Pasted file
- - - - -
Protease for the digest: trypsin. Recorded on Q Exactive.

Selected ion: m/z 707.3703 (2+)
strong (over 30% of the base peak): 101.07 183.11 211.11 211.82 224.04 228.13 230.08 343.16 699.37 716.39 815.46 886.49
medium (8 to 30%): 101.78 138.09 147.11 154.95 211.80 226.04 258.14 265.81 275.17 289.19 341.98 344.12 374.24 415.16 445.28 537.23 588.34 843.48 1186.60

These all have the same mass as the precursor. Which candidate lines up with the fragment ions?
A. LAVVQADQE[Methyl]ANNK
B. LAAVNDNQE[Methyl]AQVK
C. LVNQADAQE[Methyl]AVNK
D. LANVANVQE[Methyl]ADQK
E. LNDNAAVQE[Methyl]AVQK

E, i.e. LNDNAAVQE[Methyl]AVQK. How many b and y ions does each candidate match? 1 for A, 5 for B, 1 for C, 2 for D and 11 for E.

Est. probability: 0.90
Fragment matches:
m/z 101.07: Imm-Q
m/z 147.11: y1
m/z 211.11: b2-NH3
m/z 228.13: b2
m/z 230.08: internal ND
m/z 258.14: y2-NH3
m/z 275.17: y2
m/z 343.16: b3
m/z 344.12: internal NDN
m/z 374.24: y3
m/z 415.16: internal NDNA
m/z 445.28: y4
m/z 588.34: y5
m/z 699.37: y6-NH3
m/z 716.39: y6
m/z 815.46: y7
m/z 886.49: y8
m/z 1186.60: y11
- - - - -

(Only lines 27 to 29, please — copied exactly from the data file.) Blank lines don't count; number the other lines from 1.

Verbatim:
m/z 699.37: y6-NH3
m/z 716.39: y6
m/z 815.46: y7